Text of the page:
‘It’s always so easy for you.’ ‘It’s like it costs you no effort at all.’ ‘Does it even affect you one bit?’ I hear it all the time: I don’t let anything show. By looking at me, you won’t know which races are important to me and what results matter most. But that’s just on the outside.
I have thought long and hard about whether I wanted to share this blogpost with you. Because it’s an honest one. I usually share my joy, sadness or disappointment with the people that are closest to me, I don’t like to do that on camera. But when I crossed the finish line first, last week in Innsbruck, I couldn’t hold back the tears anymore. And because that normally never happens to me, it didn’t go unnoticed.
Professional athletes don’t often talk about the pressure that comes with such big events. You’re excited, well trained and ready to go. Period. And that’s exactly why I want to share with you how much blood, sweat (a lot) and tears went into this victory.
This race, the world championship, was different than all the others. In cycling, there are a few races that matter more than the rest. A few big spring classics and stage races, the Olympics and the Worlds. I already won all the important ones, but that rainbow jersey was still missing.
“I realised all too well that this was my best shot ever at becoming world champion.”
The course in Innsbruck was gorgeous, as if it was designed for me specifically. I realised all too well that this was my best shot ever at becoming world champion. It felt like it was now or never. But what started out as a personal goal, and one for the team, slowly turned into a goal for the entire cycling-loving nation.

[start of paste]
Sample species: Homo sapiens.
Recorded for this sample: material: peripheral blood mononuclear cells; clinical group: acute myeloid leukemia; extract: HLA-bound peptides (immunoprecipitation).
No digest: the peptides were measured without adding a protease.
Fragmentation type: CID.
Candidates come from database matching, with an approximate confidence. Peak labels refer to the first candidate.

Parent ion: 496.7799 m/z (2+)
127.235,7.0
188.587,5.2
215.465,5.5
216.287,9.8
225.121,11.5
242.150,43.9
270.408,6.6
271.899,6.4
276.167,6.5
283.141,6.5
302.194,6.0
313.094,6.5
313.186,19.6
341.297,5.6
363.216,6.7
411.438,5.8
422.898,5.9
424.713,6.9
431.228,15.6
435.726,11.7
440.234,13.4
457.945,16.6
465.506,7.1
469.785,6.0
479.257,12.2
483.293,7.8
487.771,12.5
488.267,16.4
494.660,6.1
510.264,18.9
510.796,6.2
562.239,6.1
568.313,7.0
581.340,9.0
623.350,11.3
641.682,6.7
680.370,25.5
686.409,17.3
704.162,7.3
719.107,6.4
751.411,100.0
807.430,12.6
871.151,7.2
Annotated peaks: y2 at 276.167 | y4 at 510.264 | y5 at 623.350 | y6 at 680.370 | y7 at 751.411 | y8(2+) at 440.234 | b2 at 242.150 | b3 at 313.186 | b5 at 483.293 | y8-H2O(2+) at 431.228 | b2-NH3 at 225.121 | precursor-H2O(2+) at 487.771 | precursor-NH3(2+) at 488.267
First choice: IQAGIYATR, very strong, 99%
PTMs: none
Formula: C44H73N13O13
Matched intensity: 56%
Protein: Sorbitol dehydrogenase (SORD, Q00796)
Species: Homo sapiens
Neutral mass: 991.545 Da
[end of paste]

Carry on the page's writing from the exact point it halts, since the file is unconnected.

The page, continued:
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I’ve been around long enough to know that cyclingfans and the media can be pretty ruthless. They would only be satisfied with a win for me or Annemiek, and only if we wouldn’t have been racing against each other. The press couldn’t get enough of writing about our supposed battle with each other, I guess people like a competition.
Behind the scenes
And so the world championships dominated my entire year, even if it didn’t show. Cause at birthday parties I would have a piece of cake, but I would still be wearing my recovery socks under my jeans and keep a bidon of water in my bag. I’m not a training beast and would usually get in shape by riding races. But I’ve never had as few race days and as many training as this year. At home we consumed outrageous amounts of fruit and veggies, apart from those few times Sierk Jan ‘needed’ some fries :). Sierk Jan planned my training sessions, motivated me and suffered in my wheel. Behind the scenes we were working our butts of.
“The Worlds were everywhere, but I hadn’t been excited about this race in a long time.”
I discovered mountainbiking was a fantastic new form of training for me, I skipped the Giro Rosa for the first time and I went training in Austria to learn the course for the Worlds by heart. In the meantime, my team was racing without me. Even big races where we sometimes would have too few riders. I felt guilty, but my training sessions had never been better.
The only topic of conversation